At the end of an exchange between Sen. Tom Cotton and Gen. Martin Dempsey regarding the number of American servicemen killed by the Iranians, Cotton asks if Quds Force chief Qassem Suleimani was responsible for the explosively formed penetrators that took the lives of several hundred Americans. Yes, answers Dempsey. Then why, Cotton asks the secretary of state, is Suleimani being taken off the sanctions list. “Under the United States’ initiative,” says Kerry, “Qassem Suleimani will never be relieved of any sanctions.”
Kerry’s phrasing here is awkward—what does he mean by “initiative”? Suleimani is still on the U.S. list for non-nuclear related sanctions. But the Joint Comprehensive Plan of Action removes the Quds Force commander from the U.N. list for nuclear-related sanctions. This seems to be the third time, even after the State Department set the record straight two weeks ago, that Kerry has insisted that Suleimani is still under sanctions.
The American blood that Suleimani drew in Iraq and Afghanistan is hardly the only reason that Cotton says “the United States should reject this deal.” In a keynote address for a conference at Hudson Institute on the JCPOA. (Full disclosure: I am a senior fellow at Hudson and moderated the ensuing panel.), Cotton explained why. “No deal, whatever its details, should leave the ayatollahs grinning,” said Cotton.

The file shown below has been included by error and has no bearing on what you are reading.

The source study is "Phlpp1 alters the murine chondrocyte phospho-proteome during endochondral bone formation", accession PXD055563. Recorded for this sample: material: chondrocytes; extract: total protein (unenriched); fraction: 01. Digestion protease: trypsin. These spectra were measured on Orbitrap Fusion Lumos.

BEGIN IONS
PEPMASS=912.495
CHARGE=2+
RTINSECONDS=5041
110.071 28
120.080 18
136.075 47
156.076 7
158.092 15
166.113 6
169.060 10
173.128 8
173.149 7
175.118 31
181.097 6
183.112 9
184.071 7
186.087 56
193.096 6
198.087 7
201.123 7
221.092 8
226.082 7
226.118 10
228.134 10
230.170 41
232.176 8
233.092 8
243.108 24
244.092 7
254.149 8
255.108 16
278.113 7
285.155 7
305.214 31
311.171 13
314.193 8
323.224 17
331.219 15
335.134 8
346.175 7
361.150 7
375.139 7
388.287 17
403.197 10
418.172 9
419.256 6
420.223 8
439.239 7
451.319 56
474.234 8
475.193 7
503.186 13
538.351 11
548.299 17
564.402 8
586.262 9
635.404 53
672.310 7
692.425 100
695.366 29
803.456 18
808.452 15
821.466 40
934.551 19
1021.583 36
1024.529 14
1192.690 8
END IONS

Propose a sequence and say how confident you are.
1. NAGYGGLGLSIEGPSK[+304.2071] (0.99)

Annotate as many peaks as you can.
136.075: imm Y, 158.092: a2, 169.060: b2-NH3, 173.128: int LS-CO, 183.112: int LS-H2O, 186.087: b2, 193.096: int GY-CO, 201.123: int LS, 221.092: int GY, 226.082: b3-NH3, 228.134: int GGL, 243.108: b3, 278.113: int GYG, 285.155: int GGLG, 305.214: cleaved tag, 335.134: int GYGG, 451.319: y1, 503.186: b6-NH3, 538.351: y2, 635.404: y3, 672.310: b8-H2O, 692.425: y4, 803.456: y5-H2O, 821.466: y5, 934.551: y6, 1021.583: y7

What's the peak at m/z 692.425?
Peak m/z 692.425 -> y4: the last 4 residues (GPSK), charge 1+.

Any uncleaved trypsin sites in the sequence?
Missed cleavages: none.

Iran is the world’s worst state sponsor of terrorism. It is led by an anti-American, anti-Semitic, jihadist regime that’s destabilizing the Middle East and has shed the blood of hundreds of Americans. We do not share interests, and we do not share values with this regime. Any agreement that advances our interests must by necessity compromise Iran’s—doubly so since they are a third-rate power, far from an equal to the United States. The ayatollahs shouldn’t be happy with any deal; they should’ve felt compelled to accept a deal of our choosing lest they face economic devastation and military destruction of their nuclear infrastructure. That Iran welcomes this agreement is both troubling and telling.